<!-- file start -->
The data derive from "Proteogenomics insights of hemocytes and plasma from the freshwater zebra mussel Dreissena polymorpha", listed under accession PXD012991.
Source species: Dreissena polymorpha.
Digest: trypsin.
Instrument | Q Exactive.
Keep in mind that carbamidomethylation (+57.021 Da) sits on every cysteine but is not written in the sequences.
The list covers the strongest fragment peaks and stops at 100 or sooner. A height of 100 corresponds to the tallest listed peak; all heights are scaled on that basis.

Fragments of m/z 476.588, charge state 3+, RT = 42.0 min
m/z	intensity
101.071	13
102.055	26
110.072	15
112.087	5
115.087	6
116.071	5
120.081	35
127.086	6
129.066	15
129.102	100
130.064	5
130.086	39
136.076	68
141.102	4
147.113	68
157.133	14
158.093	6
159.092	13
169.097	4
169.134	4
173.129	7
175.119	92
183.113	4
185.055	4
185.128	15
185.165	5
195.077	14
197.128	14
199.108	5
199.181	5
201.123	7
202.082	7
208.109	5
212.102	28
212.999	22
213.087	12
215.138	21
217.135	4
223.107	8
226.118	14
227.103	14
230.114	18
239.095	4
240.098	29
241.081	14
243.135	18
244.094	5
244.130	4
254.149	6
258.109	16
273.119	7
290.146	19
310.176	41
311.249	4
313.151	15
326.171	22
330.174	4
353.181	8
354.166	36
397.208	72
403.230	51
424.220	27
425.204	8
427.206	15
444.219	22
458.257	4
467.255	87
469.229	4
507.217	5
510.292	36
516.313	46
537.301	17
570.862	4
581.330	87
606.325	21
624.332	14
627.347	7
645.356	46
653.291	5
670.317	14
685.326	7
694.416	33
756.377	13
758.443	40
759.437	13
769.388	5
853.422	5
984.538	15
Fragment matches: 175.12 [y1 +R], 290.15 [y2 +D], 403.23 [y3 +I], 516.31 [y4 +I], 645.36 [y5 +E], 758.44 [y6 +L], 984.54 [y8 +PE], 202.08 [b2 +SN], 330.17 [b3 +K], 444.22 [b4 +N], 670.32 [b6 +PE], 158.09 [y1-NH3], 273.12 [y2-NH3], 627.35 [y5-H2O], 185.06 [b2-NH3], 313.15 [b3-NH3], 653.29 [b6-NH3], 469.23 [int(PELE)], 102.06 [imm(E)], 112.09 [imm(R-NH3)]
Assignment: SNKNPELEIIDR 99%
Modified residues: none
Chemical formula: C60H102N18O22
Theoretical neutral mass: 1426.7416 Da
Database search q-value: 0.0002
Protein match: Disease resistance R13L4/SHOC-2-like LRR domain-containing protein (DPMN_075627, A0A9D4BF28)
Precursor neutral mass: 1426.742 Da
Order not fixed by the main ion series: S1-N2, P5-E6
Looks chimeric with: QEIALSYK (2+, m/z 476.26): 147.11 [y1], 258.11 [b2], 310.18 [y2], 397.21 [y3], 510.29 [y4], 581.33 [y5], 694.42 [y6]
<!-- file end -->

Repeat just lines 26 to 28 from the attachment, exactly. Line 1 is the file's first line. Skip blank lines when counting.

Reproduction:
159.092	13
169.097	4
169.134	4